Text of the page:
Former undercover police officer Jose Manuel Caamano says he met Pablo Escobar at a luxury Casablanca mansion full of girls in bikinis, Colombian gangsters and cocaine and describes the drug lord as “bipolar”.
Spanish policeman Jose Manuel Caamano was working undercover in Spain and Morocco in the 1990’s having infiltrated ‘Los Charlines’, a drug-smuggling family based in the north-western Spanish region of Galicia.
He says he posed as an archaeologist who worked for Spain and the European Union on excavations on the Moroccan border with Algeria. His false position in the EU allowed him to ‘help’ the family of drug dealers to solve different logistical problems such as difficulties smuggling cargo through customs.
After gaining their trust, Caamano told Spanish newspaper El Mundo that he was taken to a luxury mansion in the south of Casablanca, Morocco, full of girls in bikinis, Colombian gangsters and cocaine in September 1992.
Caamano, who was 38 at the time, had told the Spanish drug traffickers that he had heard Moroccan gangs saying the Spaniards would have to pay double to have a cocaine shipment smuggled through the country.
The cocaine that they were intending to smuggle through Morocco belonged to Pablo Escobar so Caamano was taken to the Casablanca mansion to meet the Colombian drug lord.
Caamano says when he told Pablo Escobar the news, he answered “the merchandise is mine,” and he threatened “to shoot them up,” referring to the gang from Morocco.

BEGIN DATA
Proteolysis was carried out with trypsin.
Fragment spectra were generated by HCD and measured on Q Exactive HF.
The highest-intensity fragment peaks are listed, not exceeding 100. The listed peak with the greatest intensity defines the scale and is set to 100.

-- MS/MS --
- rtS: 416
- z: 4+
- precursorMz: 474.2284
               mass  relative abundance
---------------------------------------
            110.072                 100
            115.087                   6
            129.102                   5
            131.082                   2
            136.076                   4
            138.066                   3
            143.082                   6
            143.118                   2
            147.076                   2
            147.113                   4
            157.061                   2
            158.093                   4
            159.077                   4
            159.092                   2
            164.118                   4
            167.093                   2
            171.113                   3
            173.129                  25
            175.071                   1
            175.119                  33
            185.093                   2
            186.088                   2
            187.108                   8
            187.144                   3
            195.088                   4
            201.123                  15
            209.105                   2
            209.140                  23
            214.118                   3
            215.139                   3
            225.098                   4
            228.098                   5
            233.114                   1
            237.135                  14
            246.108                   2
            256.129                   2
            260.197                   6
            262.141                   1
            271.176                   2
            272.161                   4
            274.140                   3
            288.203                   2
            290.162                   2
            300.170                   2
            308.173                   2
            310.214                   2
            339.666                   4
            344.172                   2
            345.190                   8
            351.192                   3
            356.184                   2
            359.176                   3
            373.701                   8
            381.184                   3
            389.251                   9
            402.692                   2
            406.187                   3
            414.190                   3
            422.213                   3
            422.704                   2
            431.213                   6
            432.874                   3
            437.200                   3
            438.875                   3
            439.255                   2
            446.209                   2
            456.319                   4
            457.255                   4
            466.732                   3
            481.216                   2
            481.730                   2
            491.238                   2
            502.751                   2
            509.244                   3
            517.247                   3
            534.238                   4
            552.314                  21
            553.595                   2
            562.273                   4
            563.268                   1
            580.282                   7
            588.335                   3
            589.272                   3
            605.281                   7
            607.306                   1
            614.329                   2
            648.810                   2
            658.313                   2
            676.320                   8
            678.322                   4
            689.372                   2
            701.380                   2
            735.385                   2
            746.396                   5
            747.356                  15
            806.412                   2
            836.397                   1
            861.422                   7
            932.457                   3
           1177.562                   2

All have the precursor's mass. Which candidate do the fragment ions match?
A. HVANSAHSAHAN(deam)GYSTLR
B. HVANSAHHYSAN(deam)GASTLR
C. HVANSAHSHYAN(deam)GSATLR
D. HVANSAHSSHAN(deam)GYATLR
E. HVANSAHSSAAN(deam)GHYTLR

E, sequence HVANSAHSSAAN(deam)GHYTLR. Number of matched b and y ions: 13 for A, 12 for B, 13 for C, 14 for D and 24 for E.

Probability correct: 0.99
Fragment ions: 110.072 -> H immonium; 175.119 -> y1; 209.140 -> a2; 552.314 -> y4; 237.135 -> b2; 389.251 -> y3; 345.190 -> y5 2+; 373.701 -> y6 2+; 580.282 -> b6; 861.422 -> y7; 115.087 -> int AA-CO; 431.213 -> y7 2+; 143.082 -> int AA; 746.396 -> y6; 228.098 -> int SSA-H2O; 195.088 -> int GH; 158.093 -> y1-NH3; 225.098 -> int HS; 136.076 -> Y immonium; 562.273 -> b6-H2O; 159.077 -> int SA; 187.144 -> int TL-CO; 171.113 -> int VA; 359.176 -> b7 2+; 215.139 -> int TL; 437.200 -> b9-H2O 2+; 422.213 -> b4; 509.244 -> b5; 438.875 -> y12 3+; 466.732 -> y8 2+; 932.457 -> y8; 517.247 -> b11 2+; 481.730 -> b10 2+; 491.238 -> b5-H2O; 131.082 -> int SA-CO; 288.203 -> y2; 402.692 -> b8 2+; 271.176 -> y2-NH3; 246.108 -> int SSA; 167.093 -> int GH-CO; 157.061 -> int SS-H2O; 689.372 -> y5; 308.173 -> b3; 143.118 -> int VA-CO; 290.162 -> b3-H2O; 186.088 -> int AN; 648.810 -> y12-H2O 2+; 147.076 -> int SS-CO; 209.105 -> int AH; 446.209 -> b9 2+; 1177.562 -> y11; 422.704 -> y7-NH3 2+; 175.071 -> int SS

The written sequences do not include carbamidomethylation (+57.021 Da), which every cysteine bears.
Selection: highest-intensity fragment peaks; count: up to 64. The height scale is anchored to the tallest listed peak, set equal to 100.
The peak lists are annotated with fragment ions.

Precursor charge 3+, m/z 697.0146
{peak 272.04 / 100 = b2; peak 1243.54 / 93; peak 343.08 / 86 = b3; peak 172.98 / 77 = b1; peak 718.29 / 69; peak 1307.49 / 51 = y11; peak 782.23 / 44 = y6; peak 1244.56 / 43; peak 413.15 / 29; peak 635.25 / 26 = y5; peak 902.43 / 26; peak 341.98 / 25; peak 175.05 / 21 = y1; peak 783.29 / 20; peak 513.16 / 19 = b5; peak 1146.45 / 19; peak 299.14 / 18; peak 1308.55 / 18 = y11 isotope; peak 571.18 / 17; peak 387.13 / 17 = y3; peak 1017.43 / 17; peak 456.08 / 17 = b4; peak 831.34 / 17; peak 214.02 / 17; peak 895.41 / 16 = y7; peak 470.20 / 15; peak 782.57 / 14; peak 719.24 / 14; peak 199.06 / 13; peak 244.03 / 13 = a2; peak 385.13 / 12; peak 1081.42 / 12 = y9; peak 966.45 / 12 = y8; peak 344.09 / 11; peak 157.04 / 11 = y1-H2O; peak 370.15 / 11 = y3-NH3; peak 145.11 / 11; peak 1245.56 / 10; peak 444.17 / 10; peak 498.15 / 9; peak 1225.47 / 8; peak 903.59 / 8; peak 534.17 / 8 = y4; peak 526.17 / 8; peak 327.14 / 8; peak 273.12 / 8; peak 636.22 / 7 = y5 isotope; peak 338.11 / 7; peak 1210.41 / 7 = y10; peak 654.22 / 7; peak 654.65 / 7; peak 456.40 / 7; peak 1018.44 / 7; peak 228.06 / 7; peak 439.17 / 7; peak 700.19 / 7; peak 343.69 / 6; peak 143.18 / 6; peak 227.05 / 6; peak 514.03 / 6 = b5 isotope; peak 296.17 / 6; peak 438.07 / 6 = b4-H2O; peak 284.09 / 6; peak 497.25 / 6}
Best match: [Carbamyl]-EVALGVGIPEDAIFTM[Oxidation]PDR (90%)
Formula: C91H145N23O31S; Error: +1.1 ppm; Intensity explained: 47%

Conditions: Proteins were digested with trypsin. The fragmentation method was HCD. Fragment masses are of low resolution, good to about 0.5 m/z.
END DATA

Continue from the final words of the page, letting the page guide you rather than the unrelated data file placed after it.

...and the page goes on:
Caamano says he talked Escobar out of his violent plan telling El Mundo: “I convinced him that it was more profitable to negotiate with Guinea, Namibia or Mauritania, where they would do the same for half the money. When he said that he planned to bring weapons by plane or get them here, I explained that in Morocco it was impossible to have weapons without attracting attention.”
Caamano says he advised Escobar on different issues related to drug trafficking and his relationships with the gangs in Morocco until finally, the Colombian trafficker asked him to work as his advisor.
Caamano told El Mundo: “I told him that I would think about it and that I had to tidy up my things. He told me to contact the Galicians if he accepted.”
Caamano believes that after Escobar escaped from La Catedral, the luxurious Colombian prison where he stayed as he avoided extradition to the United States, in July 1992, he took refuge in Morocco. Upon returning to Colombia, he died on 2nd December 1993 in a shootout with cops in Medellin.
The Spanish policeman described Escobar as a “bipolar” person and he claims that he could “go from kindness to threats and violence very easily”.
The now-retired cop lives in the southern Spanish city of Ceuta and has turned his experiences into a novel titled “Tea drinkers”.
He said the drug-trafficking scene now is very different from the days when he was active, saying: “Now the narcos live the Instagram era: they have to show off their wealth. They are violent and steal drugs from others if they need to. And before there was an ethical code between narcos and the police. All that is lost.”